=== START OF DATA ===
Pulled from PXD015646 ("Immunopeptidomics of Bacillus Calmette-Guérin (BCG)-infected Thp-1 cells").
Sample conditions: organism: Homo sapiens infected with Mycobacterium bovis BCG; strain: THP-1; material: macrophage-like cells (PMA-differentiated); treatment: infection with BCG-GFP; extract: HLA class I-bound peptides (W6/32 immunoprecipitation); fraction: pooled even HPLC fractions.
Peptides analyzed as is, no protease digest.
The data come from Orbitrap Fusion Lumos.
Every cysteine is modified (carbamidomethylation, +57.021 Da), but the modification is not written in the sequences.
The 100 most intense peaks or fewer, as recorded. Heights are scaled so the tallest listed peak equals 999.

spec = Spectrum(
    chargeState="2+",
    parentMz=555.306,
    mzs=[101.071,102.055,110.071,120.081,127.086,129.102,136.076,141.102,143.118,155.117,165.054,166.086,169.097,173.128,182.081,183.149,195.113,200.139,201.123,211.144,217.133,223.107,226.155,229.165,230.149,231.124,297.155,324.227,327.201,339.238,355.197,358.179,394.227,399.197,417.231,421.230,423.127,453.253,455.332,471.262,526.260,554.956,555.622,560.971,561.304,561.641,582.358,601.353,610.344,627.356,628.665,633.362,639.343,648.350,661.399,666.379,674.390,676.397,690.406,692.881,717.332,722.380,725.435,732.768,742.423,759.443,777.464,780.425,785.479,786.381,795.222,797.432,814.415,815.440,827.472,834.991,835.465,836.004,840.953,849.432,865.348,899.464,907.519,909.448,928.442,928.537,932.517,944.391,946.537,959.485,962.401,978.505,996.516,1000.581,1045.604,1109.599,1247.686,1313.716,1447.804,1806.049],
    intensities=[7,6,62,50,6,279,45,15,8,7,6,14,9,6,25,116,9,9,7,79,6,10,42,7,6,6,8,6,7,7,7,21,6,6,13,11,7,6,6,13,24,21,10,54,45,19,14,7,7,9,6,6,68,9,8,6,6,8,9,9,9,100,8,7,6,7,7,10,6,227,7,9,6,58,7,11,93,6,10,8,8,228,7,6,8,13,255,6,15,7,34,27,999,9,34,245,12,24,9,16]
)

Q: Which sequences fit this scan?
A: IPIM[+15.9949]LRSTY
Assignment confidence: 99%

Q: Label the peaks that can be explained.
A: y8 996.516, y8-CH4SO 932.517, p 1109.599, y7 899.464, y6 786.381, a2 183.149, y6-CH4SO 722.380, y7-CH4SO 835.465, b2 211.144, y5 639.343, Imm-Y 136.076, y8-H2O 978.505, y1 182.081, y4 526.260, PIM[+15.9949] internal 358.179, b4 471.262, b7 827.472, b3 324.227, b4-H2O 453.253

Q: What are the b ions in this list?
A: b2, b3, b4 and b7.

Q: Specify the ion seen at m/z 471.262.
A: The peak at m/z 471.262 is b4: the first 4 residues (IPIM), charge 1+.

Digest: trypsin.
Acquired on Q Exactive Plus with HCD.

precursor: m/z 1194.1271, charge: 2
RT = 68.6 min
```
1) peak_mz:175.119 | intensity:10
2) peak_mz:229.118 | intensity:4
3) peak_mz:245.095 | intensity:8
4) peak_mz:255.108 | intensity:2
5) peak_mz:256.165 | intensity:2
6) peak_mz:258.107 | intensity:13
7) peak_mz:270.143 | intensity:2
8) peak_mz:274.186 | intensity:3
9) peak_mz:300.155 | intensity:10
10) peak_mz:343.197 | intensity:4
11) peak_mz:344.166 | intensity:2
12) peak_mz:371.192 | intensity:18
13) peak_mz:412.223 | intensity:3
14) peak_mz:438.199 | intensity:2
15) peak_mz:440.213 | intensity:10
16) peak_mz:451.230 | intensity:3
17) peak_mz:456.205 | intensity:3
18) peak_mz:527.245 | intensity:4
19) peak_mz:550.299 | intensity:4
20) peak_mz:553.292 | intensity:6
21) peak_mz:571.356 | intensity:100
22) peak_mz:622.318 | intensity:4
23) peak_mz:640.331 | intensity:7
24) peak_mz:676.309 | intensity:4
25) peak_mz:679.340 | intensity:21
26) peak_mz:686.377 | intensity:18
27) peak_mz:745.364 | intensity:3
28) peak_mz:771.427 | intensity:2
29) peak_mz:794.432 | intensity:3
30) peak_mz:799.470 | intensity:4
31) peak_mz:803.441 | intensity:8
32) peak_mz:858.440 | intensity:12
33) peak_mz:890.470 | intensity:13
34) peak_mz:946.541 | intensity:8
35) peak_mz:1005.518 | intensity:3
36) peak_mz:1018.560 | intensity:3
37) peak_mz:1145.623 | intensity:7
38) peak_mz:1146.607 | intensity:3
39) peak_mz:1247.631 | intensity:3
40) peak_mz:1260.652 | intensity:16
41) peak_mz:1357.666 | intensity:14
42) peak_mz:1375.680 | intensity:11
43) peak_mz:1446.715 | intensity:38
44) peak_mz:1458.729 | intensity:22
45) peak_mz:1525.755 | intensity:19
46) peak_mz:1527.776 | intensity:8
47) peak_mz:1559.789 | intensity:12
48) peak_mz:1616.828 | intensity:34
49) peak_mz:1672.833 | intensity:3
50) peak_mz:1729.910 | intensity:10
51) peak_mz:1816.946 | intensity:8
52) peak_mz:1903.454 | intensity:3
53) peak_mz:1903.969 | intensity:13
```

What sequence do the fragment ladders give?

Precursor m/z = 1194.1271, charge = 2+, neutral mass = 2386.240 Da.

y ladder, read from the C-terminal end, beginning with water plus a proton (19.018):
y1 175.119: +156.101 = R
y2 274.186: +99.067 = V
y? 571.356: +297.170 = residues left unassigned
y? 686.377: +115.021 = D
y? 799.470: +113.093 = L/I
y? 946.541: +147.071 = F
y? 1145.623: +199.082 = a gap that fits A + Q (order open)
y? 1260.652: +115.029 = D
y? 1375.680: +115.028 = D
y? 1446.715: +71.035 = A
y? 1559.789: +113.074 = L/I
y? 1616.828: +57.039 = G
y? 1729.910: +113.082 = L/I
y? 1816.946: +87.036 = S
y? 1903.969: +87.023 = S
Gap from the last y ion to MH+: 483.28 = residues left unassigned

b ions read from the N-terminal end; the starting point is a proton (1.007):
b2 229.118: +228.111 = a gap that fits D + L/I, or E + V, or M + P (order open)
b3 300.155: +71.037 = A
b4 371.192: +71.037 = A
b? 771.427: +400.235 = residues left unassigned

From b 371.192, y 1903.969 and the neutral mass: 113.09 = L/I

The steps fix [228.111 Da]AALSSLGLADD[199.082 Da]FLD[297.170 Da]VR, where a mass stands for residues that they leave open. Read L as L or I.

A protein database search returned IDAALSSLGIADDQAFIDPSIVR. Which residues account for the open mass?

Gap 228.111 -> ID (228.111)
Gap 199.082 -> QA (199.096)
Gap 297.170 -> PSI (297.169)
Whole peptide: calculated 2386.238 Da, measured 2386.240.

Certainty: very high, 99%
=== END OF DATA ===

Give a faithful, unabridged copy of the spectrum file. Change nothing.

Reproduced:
Pulled from PXD015646 ("Immunopeptidomics of Bacillus Calmette-Guérin (BCG)-infected Thp-1 cells").
Sample conditions: organism: Homo sapiens infected with Mycobacterium bovis BCG; strain: THP-1; material: macrophage-like cells (PMA-differentiated); treatment: infection with BCG-GFP; extract: HLA class I-bound peptides (W6/32 immunoprecipitation); fraction: pooled even HPLC fractions.
Peptides analyzed as is, no protease digest.
The data come from Orbitrap Fusion Lumos.
Every cysteine is modified (carbamidomethylation, +57.021 Da), but the modification is not written in the sequences.
The 100 most intense peaks or fewer, as recorded. Heights are scaled so the tallest listed peak equals 999.

spec = Spectrum(
    chargeState="2+",
    parentMz=555.306,
    mzs=[101.071,102.055,110.071,120.081,127.086,129.102,136.076,141.102,143.118,155.117,165.054,166.086,169.097,173.128,182.081,183.149,195.113,200.139,201.123,211.144,217.133,223.107,226.155,229.165,230.149,231.124,297.155,324.227,327.201,339.238,355.197,358.179,394.227,399.197,417.231,421.230,423.127,453.253,455.332,471.262,526.260,554.956,555.622,560.971,561.304,561.641,582.358,601.353,610.344,627.356,628.665,633.362,639.343,648.350,661.399,666.379,674.390,676.397,690.406,692.881,717.332,722.380,725.435,732.768,742.423,759.443,777.464,780.425,785.479,786.381,795.222,797.432,814.415,815.440,827.472,834.991,835.465,836.004,840.953,849.432,865.348,899.464,907.519,909.448,928.442,928.537,932.517,944.391,946.537,959.485,962.401,978.505,996.516,1000.581,1045.604,1109.599,1247.686,1313.716,1447.804,1806.049],
    intensities=[7,6,62,50,6,279,45,15,8,7,6,14,9,6,25,116,9,9,7,79,6,10,42,7,6,6,8,6,7,7,7,21,6,6,13,11,7,6,6,13,24,21,10,54,45,19,14,7,7,9,6,6,68,9,8,6,6,8,9,9,9,100,8,7,6,7,7,10,6,227,7,9,6,58,7,11,93,6,10,8,8,228,7,6,8,13,255,6,15,7,34,27,999,9,34,245,12,24,9,16]
)

Q: Which sequences fit this scan?
A: IPIM[+15.9949]LRSTY
Assignment confidence: 99%

Q: Label the peaks that can be explained.
A: y8 996.516, y8-CH4SO 932.517, p 1109.599, y7 899.464, y6 786.381, a2 183.149, y6-CH4SO 722.380, y7-CH4SO 835.465, b2 211.144, y5 639.343, Imm-Y 136.076, y8-H2O 978.505, y1 182.081, y4 526.260, PIM[+15.9949] internal 358.179, b4 471.262, b7 827.472, b3 324.227, b4-H2O 453.253

Q: What are the b ions in this list?
A: b2, b3, b4 and b7.

Q: Specify the ion seen at m/z 471.262.
A: The peak at m/z 471.262 is b4: the first 4 residues (IPIM), charge 1+.

Digest: trypsin.
Acquired on Q Exactive Plus with HCD.

precursor: m/z 1194.1271, charge: 2
RT = 68.6 min
```
1) peak_mz:175.119 | intensity:10
2) peak_mz:229.118 | intensity:4
3) peak_mz:245.095 | intensity:8
4) peak_mz:255.108 | intensity:2
5) peak_mz:256.165 | intensity:2
6) peak_mz:258.107 | intensity:13
7) peak_mz:270.143 | intensity:2
8) peak_mz:274.186 | intensity:3
9) peak_mz:300.155 | intensity:10
10) peak_mz:343.197 | intensity:4
11) peak_mz:344.166 | intensity:2
12) peak_mz:371.192 | intensity:18
13) peak_mz:412.223 | intensity:3
14) peak_mz:438.199 | intensity:2
15) peak_mz:440.213 | intensity:10
16) peak_mz:451.230 | intensity:3
17) peak_mz:456.205 | intensity:3
18) peak_mz:527.245 | intensity:4
19) peak_mz:550.299 | intensity:4
20) peak_mz:553.292 | intensity:6
21) peak_mz:571.356 | intensity:100
22) peak_mz:622.318 | intensity:4
23) peak_mz:640.331 | intensity:7
24) peak_mz:676.309 | intensity:4
25) peak_mz:679.340 | intensity:21
26) peak_mz:686.377 | intensity:18
27) peak_mz:745.364 | intensity:3
28) peak_mz:771.427 | intensity:2
29) peak_mz:794.432 | intensity:3
30) peak_mz:799.470 | intensity:4
31) peak_mz:803.441 | intensity:8
32) peak_mz:858.440 | intensity:12
33) peak_mz:890.470 | intensity:13
34) peak_mz:946.541 | intensity:8
35) peak_mz:1005.518 | intensity:3
36) peak_mz:1018.560 | intensity:3
37) peak_mz:1145.623 | intensity:7
38) peak_mz:1146.607 | intensity:3
39) peak_mz:1247.631 | intensity:3
40) peak_mz:1260.652 | intensity:16
41) peak_mz:1357.666 | intensity:14
42) peak_mz:1375.680 | intensity:11
43) peak_mz:1446.715 | intensity:38
44) peak_mz:1458.729 | intensity:22
45) peak_mz:1525.755 | intensity:19
46) peak_mz:1527.776 | intensity:8
47) peak_mz:1559.789 | intensity:12
48) peak_mz:1616.828 | intensity:34
49) peak_mz:1672.833 | intensity:3
50) peak_mz:1729.910 | intensity:10
51) peak_mz:1816.946 | intensity:8
52) peak_mz:1903.454 | intensity:3
53) peak_mz:1903.969 | intensity:13
```

What sequence do the fragment ladders give?

Precursor m/z = 1194.1271, charge = 2+, neutral mass = 2386.240 Da.

y ladder, read from the C-terminal end, beginning with water plus a proton (19.018):
y1 175.119: +156.101 = R
y2 274.186: +99.067 = V
y? 571.356: +297.170 = residues left unassigned
y? 686.377: +115.021 = D
y? 799.470: +113.093 = L/I
y? 946.541: +147.071 = F
y? 1145.623: +199.082 = a gap that fits A + Q (order open)
y? 1260.652: +115.029 = D
y? 1375.680: +115.028 = D
y? 1446.715: +71.035 = A
y? 1559.789: +113.074 = L/I
y? 1616.828: +57.039 = G
y? 1729.910: +113.082 = L/I
y? 1816.946: +87.036 = S
y? 1903.969: +87.023 = S
Gap from the last y ion to MH+: 483.28 = residues left unassigned

b ions read from the N-terminal end; the starting point is a proton (1.007):
b2 229.118: +228.111 = a gap that fits D + L/I, or E + V, or M + P (order open)
b3 300.155: +71.037 = A
b4 371.192: +71.037 = A
b? 771.427: +400.235 = residues left unassigned

From b 371.192, y 1903.969 and the neutral mass: 113.09 = L/I

The steps fix [228.111 Da]AALSSLGLADD[199.082 Da]FLD[297.170 Da]VR, where a mass stands for residues that they leave open. Read L as L or I.

A protein database search returned IDAALSSLGIADDQAFIDPSIVR. Which residues account for the open mass?

Gap 228.111 -> ID (228.111)
Gap 199.082 -> QA (199.096)
Gap 297.170 -> PSI (297.169)
Whole peptide: calculated 2386.238 Da, measured 2386.240.

Certainty: very high, 99%